Billing1 (866) 281-5737Customer Service(314) 768-6260

Technology Matrix Example: New Development Commercial

In this example, assume the site is a 10-acre site whose pre-construction impervious area is less than 20 percent. The site is located in a "zero increase" watershed. Investigation of existing site resources indicates that existing soils are HSG D. The site zoning allows up to 75% impervious coverage, and the user plans a 2-acre building on the property. Land discturbance exceeds more than 1 acre, and water quality BMPs are required. 15-year 20-minute differential runoff calculations show the additional undetained runoff is >2 cfs. Flood detention and channel protection are also required.

Using the matrix, the developer's engineer proposes to use bioretention in the parking lot islands and adjacent to the building to meet water quality and runoff volume reduction requirements. A separate above-ground flood detention basin is proposed on the site for the additional storage needed to meet channel protection and flood detention requirements. The size of the flood detention basin is reduced based on the volume reduction provided by the bioretention cell. The approach is accepted by MSD.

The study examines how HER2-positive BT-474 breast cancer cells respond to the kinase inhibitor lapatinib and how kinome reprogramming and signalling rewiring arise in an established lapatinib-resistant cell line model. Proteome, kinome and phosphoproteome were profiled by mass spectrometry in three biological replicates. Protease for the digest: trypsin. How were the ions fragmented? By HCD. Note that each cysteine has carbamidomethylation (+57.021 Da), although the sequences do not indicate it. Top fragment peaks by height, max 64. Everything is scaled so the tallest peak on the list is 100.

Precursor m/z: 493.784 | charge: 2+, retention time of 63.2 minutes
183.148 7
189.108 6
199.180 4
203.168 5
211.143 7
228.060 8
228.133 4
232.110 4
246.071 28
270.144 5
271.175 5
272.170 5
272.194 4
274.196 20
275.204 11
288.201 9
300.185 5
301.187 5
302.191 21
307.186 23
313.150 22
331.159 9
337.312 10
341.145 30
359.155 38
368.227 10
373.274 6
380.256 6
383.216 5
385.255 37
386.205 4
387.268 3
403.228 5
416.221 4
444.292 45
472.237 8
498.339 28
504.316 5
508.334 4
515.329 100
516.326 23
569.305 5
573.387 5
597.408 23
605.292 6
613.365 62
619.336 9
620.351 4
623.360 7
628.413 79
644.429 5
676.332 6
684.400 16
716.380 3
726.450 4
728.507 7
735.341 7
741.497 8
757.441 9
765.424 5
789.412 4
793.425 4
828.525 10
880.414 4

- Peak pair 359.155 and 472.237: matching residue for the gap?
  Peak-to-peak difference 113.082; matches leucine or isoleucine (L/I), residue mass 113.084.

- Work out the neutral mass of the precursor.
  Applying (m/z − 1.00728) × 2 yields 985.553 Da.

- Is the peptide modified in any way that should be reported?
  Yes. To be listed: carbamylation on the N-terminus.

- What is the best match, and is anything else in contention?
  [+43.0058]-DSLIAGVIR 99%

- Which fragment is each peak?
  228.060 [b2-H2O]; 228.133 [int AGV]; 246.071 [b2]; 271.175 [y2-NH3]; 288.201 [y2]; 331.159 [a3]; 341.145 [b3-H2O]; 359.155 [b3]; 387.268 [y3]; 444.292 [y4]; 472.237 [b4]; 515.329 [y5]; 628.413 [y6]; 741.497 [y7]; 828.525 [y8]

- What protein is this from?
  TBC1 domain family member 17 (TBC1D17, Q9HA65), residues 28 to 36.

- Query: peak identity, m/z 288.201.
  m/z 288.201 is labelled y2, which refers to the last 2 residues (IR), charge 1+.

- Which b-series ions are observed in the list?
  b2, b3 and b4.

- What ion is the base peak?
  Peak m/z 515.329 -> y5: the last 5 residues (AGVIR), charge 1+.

BMP Technology Performance/Function
Water Quality Treatment Runoff Volume Reduction Channel Protection Storage Peak Flood Detention Storage
Bioretention X X    
Dry Detention Basin     X X

An alternative approach that is encouraged and accepted by MSD would be to use more green infrastructure to accomplish more volume reduction and storage, and then demonstrating that the site's pre- and post-construction runoff are the same in a simulated 100-year 24-hour storm. This could potentially be done by using pervious pavement to provide additional storage and infiltration of parking lot runoff, increasing the storage of bioretention cells, and adding a rainwater harvesting system for the roof. The additional investment in these BMPs would eliminate the need to construct the detention basin, allowing the land set aside for the basin to be used for other purposes. Rainwater captured from the roof could be used for irrigation, reducing costs associated with potable water.